Exploring Canada: The NWT Legislative Building

On our visit to the Northwest Territories, a lovely lady named Vi at the 60th Parallel Visitor Information Centre told us that the NWT Legislative Building is a must see. It is conveniently located just down the street from the Prince of Wales Northern Heritage Centre. As luck would have, we arrived just as they were starting a tour, so we joined in. The tour was led by a summer student by the name of Marlisa. She is fantastic at the job. Very knowledgeable, articulate, and if she was reciting from a script you couldn\’t tell.

The building is beautiful. Compared to other buildings of it\’s kind in the country, it\’s brand spanking new. Built in 1993, it is the first permanent building for the NWT Legislature. Before then, the Legislature traveled around the Territory to perform their duties. One of the advantages of it being so new is that it was designed to incorporate as much of the natural landscape as possible. It was built using Zinc to endure the climate, and also because it is one of the minerals mined in the Territory. The interior was designed to include images and artifacts from all regions of the Northwest Territories. In fact two of the architects were from the Northwest Territories, and worked with an architect firm from Vancouver.

Unlike other areas of Canada, the Northwest Territories do not use the party system for the Territorial Government. Each of the 19 members of the Assembly run as an independent. The Assembly then elects the seven cabinet members and Speaker. The remaining members form the official opposition.
Another unique facet of the government is that they govern by consensus.

The Caucus Room

The Chamber

Pride of place as soon as you walk in the building are the old and new mace. The new mace was made in 1999, when the Northwest Territories was divided into the NWT and Nunavut. The mace is 1.5 meters in length and weighs 12 kilograms. It is filled with relief carvings of symbolic images reflecting the culture of the people. At the top is a diamond mined from Canada\’s first diamond mine, snowflakes, and an orb representing the \”land of the midnight sun\”. The crosspiece on which the orb and diamond sit is a crosspiece that represents the ulu (a native cutting tool), a teepee, and a house. It is a nod to not only the Inuvialuit and Dene/Metis cultures, but also to the non Aboriginal people who have made the Northwest Territories their home. Written on the mace is the phrase \”One land, many voices\”. It is written in 10 of the 11 official languages: Cree, Chipewyan, French, English, Dogrib, Gwich\’in, North Slavey, South Slavey, Inuvialuktun, and Inuinnaqtun. It also has bead work and porcupine quillwork. The shaft is a bronze cast of a narwhal tusk.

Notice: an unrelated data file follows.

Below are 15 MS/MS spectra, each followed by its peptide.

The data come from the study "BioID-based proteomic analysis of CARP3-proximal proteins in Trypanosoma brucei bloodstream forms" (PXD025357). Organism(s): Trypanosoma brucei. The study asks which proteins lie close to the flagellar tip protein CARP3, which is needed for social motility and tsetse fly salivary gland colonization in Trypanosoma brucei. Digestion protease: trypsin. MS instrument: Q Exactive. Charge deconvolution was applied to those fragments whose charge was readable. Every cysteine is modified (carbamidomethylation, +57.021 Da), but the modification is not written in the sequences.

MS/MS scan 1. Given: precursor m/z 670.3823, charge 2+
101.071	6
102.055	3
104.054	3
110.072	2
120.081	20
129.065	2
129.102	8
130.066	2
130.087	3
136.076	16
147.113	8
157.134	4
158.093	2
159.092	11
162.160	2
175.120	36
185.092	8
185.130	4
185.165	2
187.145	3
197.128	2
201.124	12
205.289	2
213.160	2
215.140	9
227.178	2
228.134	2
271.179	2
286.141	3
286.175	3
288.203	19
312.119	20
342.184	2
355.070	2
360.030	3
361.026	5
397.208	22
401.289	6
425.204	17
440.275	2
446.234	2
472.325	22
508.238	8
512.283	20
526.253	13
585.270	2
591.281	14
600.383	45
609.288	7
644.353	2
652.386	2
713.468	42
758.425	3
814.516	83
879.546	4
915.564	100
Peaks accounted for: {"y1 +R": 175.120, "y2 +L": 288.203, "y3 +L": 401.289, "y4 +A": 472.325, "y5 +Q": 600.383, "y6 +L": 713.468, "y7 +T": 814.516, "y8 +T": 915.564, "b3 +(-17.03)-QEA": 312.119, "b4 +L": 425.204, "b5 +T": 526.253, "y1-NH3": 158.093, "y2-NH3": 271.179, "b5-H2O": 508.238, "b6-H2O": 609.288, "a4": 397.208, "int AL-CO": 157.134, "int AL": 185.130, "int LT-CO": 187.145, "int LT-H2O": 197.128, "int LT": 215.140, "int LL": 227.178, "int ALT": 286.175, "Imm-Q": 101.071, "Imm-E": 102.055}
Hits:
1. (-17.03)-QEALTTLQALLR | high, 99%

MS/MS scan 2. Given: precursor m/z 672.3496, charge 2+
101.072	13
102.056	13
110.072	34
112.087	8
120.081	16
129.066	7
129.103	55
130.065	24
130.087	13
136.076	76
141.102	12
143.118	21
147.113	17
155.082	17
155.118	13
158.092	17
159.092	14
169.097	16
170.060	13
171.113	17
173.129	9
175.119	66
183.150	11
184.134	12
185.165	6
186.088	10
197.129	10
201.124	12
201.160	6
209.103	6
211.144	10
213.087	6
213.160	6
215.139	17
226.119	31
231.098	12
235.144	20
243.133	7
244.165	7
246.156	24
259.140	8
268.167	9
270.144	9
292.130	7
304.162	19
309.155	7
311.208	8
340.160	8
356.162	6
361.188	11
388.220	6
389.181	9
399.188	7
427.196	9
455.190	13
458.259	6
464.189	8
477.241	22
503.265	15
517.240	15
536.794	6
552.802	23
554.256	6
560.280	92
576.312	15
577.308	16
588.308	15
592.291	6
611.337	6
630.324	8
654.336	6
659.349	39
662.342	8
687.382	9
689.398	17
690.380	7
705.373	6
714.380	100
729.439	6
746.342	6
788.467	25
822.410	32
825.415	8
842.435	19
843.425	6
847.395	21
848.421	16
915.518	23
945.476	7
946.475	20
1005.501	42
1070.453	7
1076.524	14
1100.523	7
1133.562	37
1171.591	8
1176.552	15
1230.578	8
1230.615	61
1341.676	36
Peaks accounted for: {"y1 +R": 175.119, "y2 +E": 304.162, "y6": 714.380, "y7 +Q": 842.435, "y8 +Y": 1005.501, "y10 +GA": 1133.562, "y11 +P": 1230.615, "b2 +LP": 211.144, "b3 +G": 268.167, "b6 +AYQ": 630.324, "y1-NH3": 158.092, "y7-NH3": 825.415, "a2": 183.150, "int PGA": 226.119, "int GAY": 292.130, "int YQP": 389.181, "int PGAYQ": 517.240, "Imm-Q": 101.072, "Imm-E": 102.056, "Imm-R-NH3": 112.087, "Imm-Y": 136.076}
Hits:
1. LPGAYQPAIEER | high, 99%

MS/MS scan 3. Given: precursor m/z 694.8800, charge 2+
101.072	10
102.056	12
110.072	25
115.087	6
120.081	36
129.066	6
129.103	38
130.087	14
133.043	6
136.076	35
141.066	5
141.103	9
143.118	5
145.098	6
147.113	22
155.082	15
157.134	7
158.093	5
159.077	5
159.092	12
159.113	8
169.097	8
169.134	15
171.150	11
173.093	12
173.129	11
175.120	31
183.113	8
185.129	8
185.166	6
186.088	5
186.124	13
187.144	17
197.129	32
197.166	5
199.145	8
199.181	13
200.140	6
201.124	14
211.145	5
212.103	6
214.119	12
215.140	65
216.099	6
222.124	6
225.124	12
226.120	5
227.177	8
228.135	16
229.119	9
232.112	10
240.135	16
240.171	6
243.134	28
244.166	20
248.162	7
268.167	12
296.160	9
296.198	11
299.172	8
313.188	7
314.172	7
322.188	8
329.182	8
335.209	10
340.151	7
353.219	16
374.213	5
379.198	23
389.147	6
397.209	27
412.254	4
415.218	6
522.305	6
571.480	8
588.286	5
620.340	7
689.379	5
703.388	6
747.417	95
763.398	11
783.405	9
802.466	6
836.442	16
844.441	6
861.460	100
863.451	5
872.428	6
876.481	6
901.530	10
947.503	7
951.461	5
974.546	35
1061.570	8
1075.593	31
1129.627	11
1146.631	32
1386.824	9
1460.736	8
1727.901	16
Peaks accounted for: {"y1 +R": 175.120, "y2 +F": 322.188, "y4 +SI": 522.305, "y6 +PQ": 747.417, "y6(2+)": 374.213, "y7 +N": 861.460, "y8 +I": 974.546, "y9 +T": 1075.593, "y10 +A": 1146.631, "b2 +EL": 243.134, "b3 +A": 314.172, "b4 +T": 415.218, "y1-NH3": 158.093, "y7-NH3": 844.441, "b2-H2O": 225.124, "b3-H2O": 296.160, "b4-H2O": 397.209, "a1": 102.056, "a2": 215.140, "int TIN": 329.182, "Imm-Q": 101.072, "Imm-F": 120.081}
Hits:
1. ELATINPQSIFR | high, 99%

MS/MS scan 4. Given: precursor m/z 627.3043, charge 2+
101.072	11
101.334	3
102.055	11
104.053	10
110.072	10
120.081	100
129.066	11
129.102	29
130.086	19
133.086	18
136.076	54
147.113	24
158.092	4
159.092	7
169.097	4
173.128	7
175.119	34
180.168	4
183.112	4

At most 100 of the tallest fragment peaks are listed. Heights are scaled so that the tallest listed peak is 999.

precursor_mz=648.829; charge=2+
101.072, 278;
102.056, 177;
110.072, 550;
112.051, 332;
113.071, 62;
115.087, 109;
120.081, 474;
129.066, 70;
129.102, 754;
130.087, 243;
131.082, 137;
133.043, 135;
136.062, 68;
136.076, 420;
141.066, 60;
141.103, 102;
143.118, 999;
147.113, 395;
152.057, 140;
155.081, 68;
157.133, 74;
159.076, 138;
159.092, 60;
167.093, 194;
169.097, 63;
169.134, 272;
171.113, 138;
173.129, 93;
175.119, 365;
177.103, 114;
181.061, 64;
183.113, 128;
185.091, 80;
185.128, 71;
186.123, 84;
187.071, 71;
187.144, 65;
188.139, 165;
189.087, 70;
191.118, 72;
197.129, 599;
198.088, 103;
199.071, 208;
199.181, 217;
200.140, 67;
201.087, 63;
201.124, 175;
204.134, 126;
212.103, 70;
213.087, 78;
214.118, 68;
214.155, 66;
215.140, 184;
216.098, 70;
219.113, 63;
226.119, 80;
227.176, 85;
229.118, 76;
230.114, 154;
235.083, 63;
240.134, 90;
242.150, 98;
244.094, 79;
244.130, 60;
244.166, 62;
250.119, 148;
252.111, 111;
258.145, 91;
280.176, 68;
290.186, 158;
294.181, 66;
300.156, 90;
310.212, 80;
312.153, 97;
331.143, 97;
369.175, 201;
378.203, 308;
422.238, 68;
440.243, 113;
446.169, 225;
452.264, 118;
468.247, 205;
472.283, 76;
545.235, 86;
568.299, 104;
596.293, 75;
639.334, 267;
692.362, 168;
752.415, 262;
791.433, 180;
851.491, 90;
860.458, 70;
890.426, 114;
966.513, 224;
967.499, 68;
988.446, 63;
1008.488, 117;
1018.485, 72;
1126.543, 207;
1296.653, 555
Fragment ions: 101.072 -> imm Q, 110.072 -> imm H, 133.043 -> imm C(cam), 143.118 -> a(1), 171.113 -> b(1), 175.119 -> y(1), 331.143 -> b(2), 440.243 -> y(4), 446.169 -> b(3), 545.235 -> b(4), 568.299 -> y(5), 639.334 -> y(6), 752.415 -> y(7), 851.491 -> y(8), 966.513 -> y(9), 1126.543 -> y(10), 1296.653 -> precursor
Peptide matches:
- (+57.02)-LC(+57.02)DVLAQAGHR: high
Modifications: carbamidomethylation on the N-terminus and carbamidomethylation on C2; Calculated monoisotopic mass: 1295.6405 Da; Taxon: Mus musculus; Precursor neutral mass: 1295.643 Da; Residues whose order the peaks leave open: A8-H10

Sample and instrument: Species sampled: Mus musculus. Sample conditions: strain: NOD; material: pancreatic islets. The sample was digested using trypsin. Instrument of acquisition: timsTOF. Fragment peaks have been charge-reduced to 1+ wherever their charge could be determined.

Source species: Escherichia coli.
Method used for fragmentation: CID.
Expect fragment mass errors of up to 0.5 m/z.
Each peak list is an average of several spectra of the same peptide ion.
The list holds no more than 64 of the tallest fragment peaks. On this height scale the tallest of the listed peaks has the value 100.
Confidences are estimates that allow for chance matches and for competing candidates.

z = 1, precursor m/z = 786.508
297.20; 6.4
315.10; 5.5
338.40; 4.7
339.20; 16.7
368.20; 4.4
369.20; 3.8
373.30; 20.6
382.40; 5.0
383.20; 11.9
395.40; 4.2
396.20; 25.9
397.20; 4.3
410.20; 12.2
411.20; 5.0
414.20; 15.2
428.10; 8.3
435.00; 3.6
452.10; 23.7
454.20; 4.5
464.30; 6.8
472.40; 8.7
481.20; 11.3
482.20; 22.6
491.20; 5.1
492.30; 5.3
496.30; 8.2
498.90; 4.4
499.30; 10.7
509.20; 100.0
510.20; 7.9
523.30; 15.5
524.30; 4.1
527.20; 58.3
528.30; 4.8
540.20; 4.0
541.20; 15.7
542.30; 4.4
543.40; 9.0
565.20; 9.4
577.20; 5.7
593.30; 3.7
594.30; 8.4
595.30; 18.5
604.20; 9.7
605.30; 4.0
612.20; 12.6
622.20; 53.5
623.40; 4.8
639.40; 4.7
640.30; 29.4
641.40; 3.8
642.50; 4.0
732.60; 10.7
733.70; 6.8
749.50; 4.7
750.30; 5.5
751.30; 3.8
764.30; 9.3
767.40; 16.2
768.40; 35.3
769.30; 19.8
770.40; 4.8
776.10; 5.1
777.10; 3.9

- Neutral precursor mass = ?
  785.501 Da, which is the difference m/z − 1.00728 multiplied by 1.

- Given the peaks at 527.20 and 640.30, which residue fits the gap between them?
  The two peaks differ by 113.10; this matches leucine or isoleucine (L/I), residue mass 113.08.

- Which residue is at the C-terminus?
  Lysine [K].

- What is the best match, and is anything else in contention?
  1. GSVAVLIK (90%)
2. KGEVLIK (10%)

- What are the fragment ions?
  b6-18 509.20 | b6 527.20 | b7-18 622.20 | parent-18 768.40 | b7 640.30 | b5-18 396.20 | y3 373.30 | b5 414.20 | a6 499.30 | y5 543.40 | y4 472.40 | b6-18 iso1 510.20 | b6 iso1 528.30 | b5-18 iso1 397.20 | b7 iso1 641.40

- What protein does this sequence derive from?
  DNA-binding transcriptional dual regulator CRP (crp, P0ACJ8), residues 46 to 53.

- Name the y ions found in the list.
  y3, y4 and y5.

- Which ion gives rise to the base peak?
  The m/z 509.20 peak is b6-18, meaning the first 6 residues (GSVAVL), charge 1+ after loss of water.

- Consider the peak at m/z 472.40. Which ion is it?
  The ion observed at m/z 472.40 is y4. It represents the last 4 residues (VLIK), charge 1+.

Throughout the building is artwork that reflects the culture of the native groups, as well as gifts of artwork from the other provinces and territories. A collection of AY Jackson from the Group of Seven assembled in one place sits in the caucus room. It depicts images of the NWT landscape. Two hallways have painted portraits of the NWT premiers, and the Speakers. What is unique about them is that the sitter chose what kind of portrait they would have and the artist. Some are traditional looking, while others have images of their particular constituency in the background.

This tapestry was a gift from Nova Scotia

To find out more about the NWT Legislature and the Legislative Building, you can look at their website here.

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